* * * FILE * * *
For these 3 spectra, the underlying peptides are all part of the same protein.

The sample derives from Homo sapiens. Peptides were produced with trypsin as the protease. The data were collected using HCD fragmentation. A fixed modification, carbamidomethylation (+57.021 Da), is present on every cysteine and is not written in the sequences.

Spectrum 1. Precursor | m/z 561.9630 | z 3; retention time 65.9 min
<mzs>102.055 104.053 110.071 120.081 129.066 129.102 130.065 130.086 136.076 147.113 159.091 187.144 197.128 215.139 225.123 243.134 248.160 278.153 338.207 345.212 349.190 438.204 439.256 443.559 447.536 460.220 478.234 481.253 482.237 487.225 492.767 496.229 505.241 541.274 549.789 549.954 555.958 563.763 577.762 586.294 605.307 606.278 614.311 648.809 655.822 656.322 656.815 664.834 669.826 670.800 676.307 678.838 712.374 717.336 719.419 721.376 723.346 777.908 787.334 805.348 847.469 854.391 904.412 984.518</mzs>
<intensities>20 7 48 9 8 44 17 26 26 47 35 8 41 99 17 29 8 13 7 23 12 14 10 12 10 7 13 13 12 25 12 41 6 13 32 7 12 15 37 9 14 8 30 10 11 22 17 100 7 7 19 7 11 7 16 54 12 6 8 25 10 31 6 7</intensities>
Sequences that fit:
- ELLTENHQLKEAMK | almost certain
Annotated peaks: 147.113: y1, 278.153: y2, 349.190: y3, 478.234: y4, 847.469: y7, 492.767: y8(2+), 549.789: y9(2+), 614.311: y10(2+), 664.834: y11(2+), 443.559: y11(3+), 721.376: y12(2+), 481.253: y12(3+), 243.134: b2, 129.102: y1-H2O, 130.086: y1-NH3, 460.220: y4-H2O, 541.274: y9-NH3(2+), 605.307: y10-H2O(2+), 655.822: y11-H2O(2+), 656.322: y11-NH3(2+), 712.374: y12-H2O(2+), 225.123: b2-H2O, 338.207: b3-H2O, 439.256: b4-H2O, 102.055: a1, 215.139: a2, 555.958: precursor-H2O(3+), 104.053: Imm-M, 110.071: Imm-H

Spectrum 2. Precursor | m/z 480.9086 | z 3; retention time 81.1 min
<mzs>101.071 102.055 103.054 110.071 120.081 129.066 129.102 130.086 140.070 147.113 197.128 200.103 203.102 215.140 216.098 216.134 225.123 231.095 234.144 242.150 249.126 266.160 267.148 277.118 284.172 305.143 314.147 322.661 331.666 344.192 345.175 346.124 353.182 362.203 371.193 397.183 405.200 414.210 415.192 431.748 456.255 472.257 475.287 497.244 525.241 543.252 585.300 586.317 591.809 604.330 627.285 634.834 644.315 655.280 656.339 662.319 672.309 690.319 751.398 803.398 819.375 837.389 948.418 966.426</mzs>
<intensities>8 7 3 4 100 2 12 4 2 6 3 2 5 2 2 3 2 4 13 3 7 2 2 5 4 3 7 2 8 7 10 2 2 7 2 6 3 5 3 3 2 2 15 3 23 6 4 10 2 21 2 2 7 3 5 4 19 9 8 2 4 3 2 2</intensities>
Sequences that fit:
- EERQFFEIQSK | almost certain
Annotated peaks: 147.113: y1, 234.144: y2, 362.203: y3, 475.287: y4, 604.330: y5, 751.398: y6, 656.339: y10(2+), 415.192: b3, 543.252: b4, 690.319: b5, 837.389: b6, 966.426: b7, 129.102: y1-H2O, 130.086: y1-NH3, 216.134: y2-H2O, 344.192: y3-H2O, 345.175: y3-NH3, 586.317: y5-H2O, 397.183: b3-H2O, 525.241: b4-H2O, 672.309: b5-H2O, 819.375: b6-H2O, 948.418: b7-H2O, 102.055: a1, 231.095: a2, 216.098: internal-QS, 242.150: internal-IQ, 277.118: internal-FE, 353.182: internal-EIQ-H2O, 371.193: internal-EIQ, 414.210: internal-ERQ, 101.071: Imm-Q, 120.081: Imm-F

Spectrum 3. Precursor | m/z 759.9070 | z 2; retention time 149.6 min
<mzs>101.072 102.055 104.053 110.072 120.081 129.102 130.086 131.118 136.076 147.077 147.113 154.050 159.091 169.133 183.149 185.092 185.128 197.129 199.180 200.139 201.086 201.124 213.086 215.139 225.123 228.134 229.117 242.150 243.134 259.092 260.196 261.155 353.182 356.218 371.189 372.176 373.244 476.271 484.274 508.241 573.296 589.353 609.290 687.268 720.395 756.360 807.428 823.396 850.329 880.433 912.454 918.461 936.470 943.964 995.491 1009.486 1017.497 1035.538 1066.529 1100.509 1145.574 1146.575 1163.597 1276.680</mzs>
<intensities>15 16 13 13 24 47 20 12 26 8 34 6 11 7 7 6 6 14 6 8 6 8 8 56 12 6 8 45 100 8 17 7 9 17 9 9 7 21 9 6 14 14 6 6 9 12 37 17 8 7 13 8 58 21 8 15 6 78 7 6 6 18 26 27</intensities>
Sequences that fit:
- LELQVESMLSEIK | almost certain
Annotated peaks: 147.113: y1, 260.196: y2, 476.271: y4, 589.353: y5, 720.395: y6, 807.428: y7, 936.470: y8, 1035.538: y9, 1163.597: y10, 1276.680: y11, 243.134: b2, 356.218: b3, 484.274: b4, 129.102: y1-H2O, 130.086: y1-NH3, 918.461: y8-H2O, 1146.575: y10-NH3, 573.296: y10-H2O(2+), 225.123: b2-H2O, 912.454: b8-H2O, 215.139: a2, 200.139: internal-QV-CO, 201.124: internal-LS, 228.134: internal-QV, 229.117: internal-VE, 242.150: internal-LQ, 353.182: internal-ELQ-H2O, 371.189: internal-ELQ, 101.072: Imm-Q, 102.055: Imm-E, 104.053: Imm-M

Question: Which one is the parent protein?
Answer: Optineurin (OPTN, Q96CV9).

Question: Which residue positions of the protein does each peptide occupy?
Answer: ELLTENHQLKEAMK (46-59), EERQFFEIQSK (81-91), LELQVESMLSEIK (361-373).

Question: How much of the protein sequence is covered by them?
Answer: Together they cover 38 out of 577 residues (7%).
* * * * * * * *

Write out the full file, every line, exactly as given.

For these 3 spectra, the underlying peptides are all part of the same protein.

The sample derives from Homo sapiens. Peptides were produced with trypsin as the protease. The data were collected using HCD fragmentation. A fixed modification, carbamidomethylation (+57.021 Da), is present on every cysteine and is not written in the sequences.

Spectrum 1. Precursor | m/z 561.9630 | z 3; retention time 65.9 min
<mzs>102.055 104.053 110.071 120.081 129.066 129.102 130.065 130.086 136.076 147.113 159.091 187.144 197.128 215.139 225.123 243.134 248.160 278.153 338.207 345.212 349.190 438.204 439.256 443.559 447.536 460.220 478.234 481.253 482.237 487.225 492.767 496.229 505.241 541.274 549.789 549.954 555.958 563.763 577.762 586.294 605.307 606.278 614.311 648.809 655.822 656.322 656.815 664.834 669.826 670.800 676.307 678.838 712.374 717.336 719.419 721.376 723.346 777.908 787.334 805.348 847.469 854.391 904.412 984.518</mzs>
<intensities>20 7 48 9 8 44 17 26 26 47 35 8 41 99 17 29 8 13 7 23 12 14 10 12 10 7 13 13 12 25 12 41 6 13 32 7 12 15 37 9 14 8 30 10 11 22 17 100 7 7 19 7 11 7 16 54 12 6 8 25 10 31 6 7</intensities>
Sequences that fit:
- ELLTENHQLKEAMK | almost certain
Annotated peaks: 147.113: y1, 278.153: y2, 349.190: y3, 478.234: y4, 847.469: y7, 492.767: y8(2+), 549.789: y9(2+), 614.311: y10(2+), 664.834: y11(2+), 443.559: y11(3+), 721.376: y12(2+), 481.253: y12(3+), 243.134: b2, 129.102: y1-H2O, 130.086: y1-NH3, 460.220: y4-H2O, 541.274: y9-NH3(2+), 605.307: y10-H2O(2+), 655.822: y11-H2O(2+), 656.322: y11-NH3(2+), 712.374: y12-H2O(2+), 225.123: b2-H2O, 338.207: b3-H2O, 439.256: b4-H2O, 102.055: a1, 215.139: a2, 555.958: precursor-H2O(3+), 104.053: Imm-M, 110.071: Imm-H

Spectrum 2. Precursor | m/z 480.9086 | z 3; retention time 81.1 min
<mzs>101.071 102.055 103.054 110.071 120.081 129.066 129.102 130.086 140.070 147.113 197.128 200.103 203.102 215.140 216.098 216.134 225.123 231.095 234.144 242.150 249.126 266.160 267.148 277.118 284.172 305.143 314.147 322.661 331.666 344.192 345.175 346.124 353.182 362.203 371.193 397.183 405.200 414.210 415.192 431.748 456.255 472.257 475.287 497.244 525.241 543.252 585.300 586.317 591.809 604.330 627.285 634.834 644.315 655.280 656.339 662.319 672.309 690.319 751.398 803.398 819.375 837.389 948.418 966.426</mzs>
<intensities>8 7 3 4 100 2 12 4 2 6 3 2 5 2 2 3 2 4 13 3 7 2 2 5 4 3 7 2 8 7 10 2 2 7 2 6 3 5 3 3 2 2 15 3 23 6 4 10 2 21 2 2 7 3 5 4 19 9 8 2 4 3 2 2</intensities>
Sequences that fit:
- EERQFFEIQSK | almost certain
Annotated peaks: 147.113: y1, 234.144: y2, 362.203: y3, 475.287: y4, 604.330: y5, 751.398: y6, 656.339: y10(2+), 415.192: b3, 543.252: b4, 690.319: b5, 837.389: b6, 966.426: b7, 129.102: y1-H2O, 130.086: y1-NH3, 216.134: y2-H2O, 344.192: y3-H2O, 345.175: y3-NH3, 586.317: y5-H2O, 397.183: b3-H2O, 525.241: b4-H2O, 672.309: b5-H2O, 819.375: b6-H2O, 948.418: b7-H2O, 102.055: a1, 231.095: a2, 216.098: internal-QS, 242.150: internal-IQ, 277.118: internal-FE, 353.182: internal-EIQ-H2O, 371.193: internal-EIQ, 414.210: internal-ERQ, 101.071: Imm-Q, 120.081: Imm-F

Spectrum 3. Precursor | m/z 759.9070 | z 2; retention time 149.6 min
<mzs>101.072 102.055 104.053 110.072 120.081 129.102 130.086 131.118 136.076 147.077 147.113 154.050 159.091 169.133 183.149 185.092 185.128 197.129 199.180 200.139 201.086 201.124 213.086 215.139 225.123 228.134 229.117 242.150 243.134 259.092 260.196 261.155 353.182 356.218 371.189 372.176 373.244 476.271 484.274 508.241 573.296 589.353 609.290 687.268 720.395 756.360 807.428 823.396 850.329 880.433 912.454 918.461 936.470 943.964 995.491 1009.486 1017.497 1035.538 1066.529 1100.509 1145.574 1146.575 1163.597 1276.680</mzs>
<intensities>15 16 13 13 24 47 20 12 26 8 34 6 11 7 7 6 6 14 6 8 6 8 8 56 12 6 8 45 100 8 17 7 9 17 9 9 7 21 9 6 14 14 6 6 9 12 37 17 8 7 13 8 58 21 8 15 6 78 7 6 6 18 26 27</intensities>
Sequences that fit:
- LELQVESMLSEIK | almost certain
Annotated peaks: 147.113: y1, 260.196: y2, 476.271: y4, 589.353: y5, 720.395: y6, 807.428: y7, 936.470: y8, 1035.538: y9, 1163.597: y10, 1276.680: y11, 243.134: b2, 356.218: b3, 484.274: b4, 129.102: y1-H2O, 130.086: y1-NH3, 918.461: y8-H2O, 1146.575: y10-NH3, 573.296: y10-H2O(2+), 225.123: b2-H2O, 912.454: b8-H2O, 215.139: a2, 200.139: internal-QV-CO, 201.124: internal-LS, 228.134: internal-QV, 229.117: internal-VE, 242.150: internal-LQ, 353.182: internal-ELQ-H2O, 371.189: internal-ELQ, 101.072: Imm-Q, 102.055: Imm-E, 104.053: Imm-M

Question: Which one is the parent protein?
Answer: Optineurin (OPTN, Q96CV9).

Question: Which residue positions of the protein does each peptide occupy?
Answer: ELLTENHQLKEAMK (46-59), EERQFFEIQSK (81-91), LELQVESMLSEIK (361-373).

Question: How much of the protein sequence is covered by them?
Answer: Together they cover 38 out of 577 residues (7%).